Pakistanis have loved Turkey for years for two obvious reasons: Turkish television serials translated in Urdu and aired on local networks and a chain of 28 excellent Pak-Turk schools and colleges across the country that educates future leaders. Contrary to the popular public perception, President Recep Tayyip Erdogan, during his two-day visit to Pakistan earlier this week, stunned most Pakistanis as he informed the government in Islamabad that the chain of schools was actually run by an ‘evil network’ tied to his opponent Fethullah Gulen. Erdogan urged the Pakistani government to help in dismantling this network because “the terrorist organisation is a threat to the security and public order of Pakistan.” Thus, he has asked the Pakistani government to shut down the network of schools and send all teacher and their families back to Turkey.
Most Pakistanis, who are highly appreciative of the contributions the Turkish schools have made in terms of educating Pakistani children, suspect Erdogan’s truthfulness and oppose the closure of the network of schools or the departure of more than 100 school teachers and 450 family members. In spite of tremendous public opposition, the Pakistani government, in an unpopular move, has succumbed to Erdogan’s demands and ordered the Turkish teachers to leave Pakistan by the end of this week.
According to a poll by the Express Tribune newspaper, at least 97% of Pakistanis, when asked if they supported their government’s decision to deport staff of Pak-Turk schools, opposed such a move. Families of students who attend the Pak-Turk schools have also vehemently resisted this politically motivated move that will directly affect children’s education. On November 17th, around 20 teachers and parents addressed a press conference in the city of Peshawar and castigated the government’s decision.
“These are teachers, not terrorists,” said one parent at the Peshawar press conference, “why are they being deported like this?” Parents urged the Pakistani government to review this decision. They also opposed Erdogan’s assurance that the outgoing teachers would be replaced with new ones. “Children are not machines that can wait to be repaired,” the B.B.C. Urdu quoted one parent, “changing teachers in the middle of the academic year will disrupt their education.”
The Amnesty International has described Pakistan’s decision to expel Turkish teachers as “politically motivated” and rightfully reminded Islamabad that with 24 million children out of school, this decision will only hurt Pakistan’s children.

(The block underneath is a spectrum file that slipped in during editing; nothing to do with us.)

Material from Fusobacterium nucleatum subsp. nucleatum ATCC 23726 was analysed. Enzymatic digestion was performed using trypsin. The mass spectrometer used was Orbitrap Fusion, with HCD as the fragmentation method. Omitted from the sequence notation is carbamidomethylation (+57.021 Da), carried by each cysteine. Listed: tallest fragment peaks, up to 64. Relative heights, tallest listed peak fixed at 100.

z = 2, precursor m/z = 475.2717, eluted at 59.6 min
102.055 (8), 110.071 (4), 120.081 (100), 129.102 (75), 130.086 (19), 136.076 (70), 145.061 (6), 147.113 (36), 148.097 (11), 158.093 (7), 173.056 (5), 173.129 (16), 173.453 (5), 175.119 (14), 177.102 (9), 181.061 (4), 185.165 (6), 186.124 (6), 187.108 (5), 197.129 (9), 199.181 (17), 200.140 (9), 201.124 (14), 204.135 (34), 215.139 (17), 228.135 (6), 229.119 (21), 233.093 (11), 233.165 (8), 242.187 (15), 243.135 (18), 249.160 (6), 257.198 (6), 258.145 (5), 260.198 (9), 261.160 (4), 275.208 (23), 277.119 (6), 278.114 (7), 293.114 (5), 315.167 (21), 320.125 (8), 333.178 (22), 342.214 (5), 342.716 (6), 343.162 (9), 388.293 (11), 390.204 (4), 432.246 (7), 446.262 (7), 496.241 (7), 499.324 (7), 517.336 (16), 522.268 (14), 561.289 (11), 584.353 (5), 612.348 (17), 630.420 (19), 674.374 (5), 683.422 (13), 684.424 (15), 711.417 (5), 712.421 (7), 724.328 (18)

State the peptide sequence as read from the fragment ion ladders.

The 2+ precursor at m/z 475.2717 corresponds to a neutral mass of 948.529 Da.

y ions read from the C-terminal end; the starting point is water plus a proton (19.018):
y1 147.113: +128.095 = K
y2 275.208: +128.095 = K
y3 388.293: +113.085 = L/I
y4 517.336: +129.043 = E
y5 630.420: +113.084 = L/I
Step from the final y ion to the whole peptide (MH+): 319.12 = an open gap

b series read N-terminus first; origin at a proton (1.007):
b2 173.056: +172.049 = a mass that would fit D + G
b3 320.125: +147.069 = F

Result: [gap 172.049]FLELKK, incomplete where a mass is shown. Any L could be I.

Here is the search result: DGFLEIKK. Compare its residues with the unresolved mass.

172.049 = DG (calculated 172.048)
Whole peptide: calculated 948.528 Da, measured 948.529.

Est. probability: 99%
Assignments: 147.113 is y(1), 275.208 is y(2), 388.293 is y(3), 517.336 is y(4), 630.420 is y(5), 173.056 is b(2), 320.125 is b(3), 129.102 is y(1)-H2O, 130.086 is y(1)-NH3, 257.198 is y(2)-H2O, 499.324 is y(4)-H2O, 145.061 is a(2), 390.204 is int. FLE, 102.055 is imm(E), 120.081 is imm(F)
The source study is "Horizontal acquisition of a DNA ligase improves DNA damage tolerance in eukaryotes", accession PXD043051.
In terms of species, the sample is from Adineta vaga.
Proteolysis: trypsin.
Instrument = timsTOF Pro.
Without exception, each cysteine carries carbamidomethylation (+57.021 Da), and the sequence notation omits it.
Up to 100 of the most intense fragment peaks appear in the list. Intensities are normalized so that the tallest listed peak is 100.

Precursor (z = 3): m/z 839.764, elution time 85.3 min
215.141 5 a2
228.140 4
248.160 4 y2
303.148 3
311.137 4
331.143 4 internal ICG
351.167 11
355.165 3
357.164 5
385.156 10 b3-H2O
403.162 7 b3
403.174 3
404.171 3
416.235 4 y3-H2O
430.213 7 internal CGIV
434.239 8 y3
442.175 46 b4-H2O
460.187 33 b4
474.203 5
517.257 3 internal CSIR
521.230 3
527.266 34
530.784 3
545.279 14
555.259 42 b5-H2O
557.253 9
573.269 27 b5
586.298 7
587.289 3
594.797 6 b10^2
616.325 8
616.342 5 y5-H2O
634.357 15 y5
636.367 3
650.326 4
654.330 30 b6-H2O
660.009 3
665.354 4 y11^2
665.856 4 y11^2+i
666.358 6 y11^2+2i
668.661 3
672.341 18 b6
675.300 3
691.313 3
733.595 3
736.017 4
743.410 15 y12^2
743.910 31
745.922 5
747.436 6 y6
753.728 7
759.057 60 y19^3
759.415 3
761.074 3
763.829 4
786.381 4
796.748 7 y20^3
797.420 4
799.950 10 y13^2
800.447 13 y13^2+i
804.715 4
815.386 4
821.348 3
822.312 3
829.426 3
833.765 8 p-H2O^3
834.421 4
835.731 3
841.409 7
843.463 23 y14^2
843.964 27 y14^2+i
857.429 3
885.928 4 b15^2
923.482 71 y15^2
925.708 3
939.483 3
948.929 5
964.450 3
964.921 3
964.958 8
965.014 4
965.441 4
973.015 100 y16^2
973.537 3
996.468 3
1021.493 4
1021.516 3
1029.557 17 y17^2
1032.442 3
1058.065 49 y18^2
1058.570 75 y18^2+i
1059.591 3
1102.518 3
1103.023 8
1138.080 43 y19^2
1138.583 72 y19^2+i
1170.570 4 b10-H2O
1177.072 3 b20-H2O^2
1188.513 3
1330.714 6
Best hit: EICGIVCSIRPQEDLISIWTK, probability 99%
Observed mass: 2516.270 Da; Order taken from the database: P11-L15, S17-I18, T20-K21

Erdogan is harming Turkey’s international brand by launching a campaign against a network of schools that has earned much respect and praise in Pakistan for the good work it has done. The people of Pakistan do not know much about the internal politics of Turkey nor do they care which political party runs the Pak-Turk schools. It is absurd to believe Erdogan’s warning that this network is a “threat to the security and public order of Pakistan.” Schools do not threaten the security of any nation. Schools are in fact an antidote to terrorism.
Erdogan is engaging in bad politics by playing with the educational life of thousands of Pakistani children. There is no justification for the government of Pakistan to shut down the network of Pak-Turk schools since Islamabad has no evidence to substantiate any wrongdoing by these schools.
The Pakistani government’s surrender before Erdogan is an unfortunate deviation from the longstanding tradition of respecting schools run by foreign countries and religious minorities. For instance, whether Pakistan remained under a tight military rule or experienced troubling waves of radical Islam, Christian schools survived all turbulences and continued to educate Pakistan’s children. Successive governments in Islamabad have even defended the right of tens of thousands of religious schools, known as madrassas, in spite of accusations about their alleged involvement in churning out Islamic extremists.
Pakistani rulers, such as former dictator General Pervez Musharraf, insisted that these schools had more advantages than disadvantages as they provided free education, shelter, and food to their students. If the Pakistani government believes there is room for improving the quality of education and internal atmosphere of the religious schools instead of completely shutting them down then there is no reason why the Pak-Turk schools should not be revamped if there actually is a need to do so. Pakistan and Turkey both should keep politics and ideological differences between individual leaders away from classrooms.
For many decades, Pakistanis have admired Turkey for its strong secular and democratic traditions. Under Erdogan’s leadership, Turkey seems to be renegotiating and redesigning its domestic and international image. If Erdogan intends to replace the current batch of Turkish teachers in Pakistan with a bunch of conservative and pan-Islamist instructors, it will not help Pakistan or its future generations. Liberals in Pakistan wish to see their country become as modern and secular as Turkey while Erdogan seems to be looking toward the opposite direction. Does he plan to make Turkey like Pakistan where religion will be used for political gains? Based on our experiences in Pakistan, one must say this is not only a dangerous game but an irreversible one too. The Pak-Turk schools must continue to operate independently and impart modern education instead of becoming a tool for ideological propaganda. Governments in Islamabad and Ankara have an important obligation to Pakistan’s children. They must not gamble on these children’s future.
This article originally appeared in Huffington Post